A lot of people were more and more interested by this service, and the demand began national to worldwide. The genius aspect of the dell strategy was in the early 90's, when Michael Dell decided to use an innovative technology just put in place: Internet.
He was the first on the computer manufacturer sector to understand the power of this new technology for a sustainable business. Thanks to Internet and the Dell website, his strategy of avoiding the middleman was completely figured out. The fact to not use retail stores like his competitors allowed him to propose very attractive prices concerning computers to the end-user.
His main target was at first his friends, colleagues, normal consumers, but he understood very quickly that another target with a big amount of money and particular needs was in companies; B2B and B2C approach.
His business was so sustainable than in 1992 he became the youngest CEO to have his company ranked in theÂ Fortune magazine, which gave the list of the top 500 corporations. "When Dell became the first PC maker on the Web in 1994, its site offered little more than product and pricing information. Soon Dell had turned the Net into an engine for mass customization, a perfect extension to Dell's direct-sales approach. By 1999, Dell was the largest seller on the Internet, trumping Amazon.com, eBay, and Yahoo! combined."
Furthermore, his business activity is not only based on computer selling, because in 1996, when he started selling computers over the Web, his company launched its first servers. With years Dell Inc. combined notebooks, shipments of desktops, and servers grew by 34.3 per cent in a time when competitor's sales were in decline.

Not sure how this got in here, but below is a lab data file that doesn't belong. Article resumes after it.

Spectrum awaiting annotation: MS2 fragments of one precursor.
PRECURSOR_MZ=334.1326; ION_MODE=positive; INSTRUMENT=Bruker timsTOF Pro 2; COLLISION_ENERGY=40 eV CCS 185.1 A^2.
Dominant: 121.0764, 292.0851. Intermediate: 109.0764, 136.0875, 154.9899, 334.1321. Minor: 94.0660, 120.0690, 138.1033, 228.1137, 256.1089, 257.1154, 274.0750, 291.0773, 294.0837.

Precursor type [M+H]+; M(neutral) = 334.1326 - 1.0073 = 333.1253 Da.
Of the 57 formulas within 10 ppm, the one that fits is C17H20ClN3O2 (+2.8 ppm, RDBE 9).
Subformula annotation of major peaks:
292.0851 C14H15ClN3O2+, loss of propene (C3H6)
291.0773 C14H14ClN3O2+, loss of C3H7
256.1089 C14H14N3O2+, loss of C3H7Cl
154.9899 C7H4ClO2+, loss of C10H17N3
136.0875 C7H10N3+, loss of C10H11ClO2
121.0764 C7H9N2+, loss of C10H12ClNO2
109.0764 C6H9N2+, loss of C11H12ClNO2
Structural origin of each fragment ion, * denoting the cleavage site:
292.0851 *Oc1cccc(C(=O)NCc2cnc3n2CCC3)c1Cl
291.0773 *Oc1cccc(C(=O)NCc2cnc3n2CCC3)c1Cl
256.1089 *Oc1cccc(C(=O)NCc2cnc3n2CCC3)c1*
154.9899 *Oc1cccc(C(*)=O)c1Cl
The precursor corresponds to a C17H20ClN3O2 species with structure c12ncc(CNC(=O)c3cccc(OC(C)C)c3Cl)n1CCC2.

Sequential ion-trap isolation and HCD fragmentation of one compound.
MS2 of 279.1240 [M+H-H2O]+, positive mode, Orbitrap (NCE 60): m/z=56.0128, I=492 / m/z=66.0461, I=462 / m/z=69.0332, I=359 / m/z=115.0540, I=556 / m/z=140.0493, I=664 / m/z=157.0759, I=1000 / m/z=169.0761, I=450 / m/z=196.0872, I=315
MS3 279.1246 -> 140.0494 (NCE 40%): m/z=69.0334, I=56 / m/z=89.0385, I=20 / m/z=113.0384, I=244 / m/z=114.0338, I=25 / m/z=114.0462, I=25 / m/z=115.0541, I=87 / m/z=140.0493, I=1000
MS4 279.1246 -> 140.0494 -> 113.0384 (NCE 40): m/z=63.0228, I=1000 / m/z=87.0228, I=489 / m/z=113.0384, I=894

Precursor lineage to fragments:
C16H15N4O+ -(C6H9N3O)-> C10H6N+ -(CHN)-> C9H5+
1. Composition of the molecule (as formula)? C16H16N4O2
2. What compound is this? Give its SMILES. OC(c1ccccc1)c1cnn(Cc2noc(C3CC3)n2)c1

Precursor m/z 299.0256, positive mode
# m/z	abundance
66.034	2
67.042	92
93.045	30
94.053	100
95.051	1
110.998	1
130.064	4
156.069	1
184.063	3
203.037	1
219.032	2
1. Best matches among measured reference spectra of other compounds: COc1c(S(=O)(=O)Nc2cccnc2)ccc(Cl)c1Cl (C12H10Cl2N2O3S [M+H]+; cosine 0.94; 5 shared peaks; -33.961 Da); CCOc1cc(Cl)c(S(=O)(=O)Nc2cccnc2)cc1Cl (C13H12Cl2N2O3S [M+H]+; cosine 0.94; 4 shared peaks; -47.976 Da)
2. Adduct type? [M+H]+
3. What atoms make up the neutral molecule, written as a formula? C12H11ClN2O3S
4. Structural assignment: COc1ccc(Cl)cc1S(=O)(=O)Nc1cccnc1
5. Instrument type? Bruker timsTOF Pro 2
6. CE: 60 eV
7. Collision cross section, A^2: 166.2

Moreover, Dell Inc. realised in 2010 it had $52.9 billion in fiscal revenue, and Michael Dell carries on talking like that fresh-from-college about innovation in products and customer service.One of his first rules to keep an edge in the innovation process is: Failing.
"When you get a business that changes very quickly, you get some of that naturally," he says. "You just have to change. To be successful, what you have to do is have an acceptance of risk and you have to be pretty explicit about that, because if you don't accept risk, you don't get any innovation. And that means part of risk is you have to accept failure because not everything works."
Speaking about Dell innovation, is pointing out the intimacy rule with customers. His innovating process in his company is based on the feedbacks of his customers. By building a strong relationship with its customers, Dell Inc. is able to react quickly with the IT market changes. In this innovative process, the company spent a lot of time building a strong media community based on Dell products. "With the advent of social media, it's easier to manage problems with customers. Dell.com has more than 500 million users per year and 2 billion conversations per year with customersÂ through social media such as Twitter."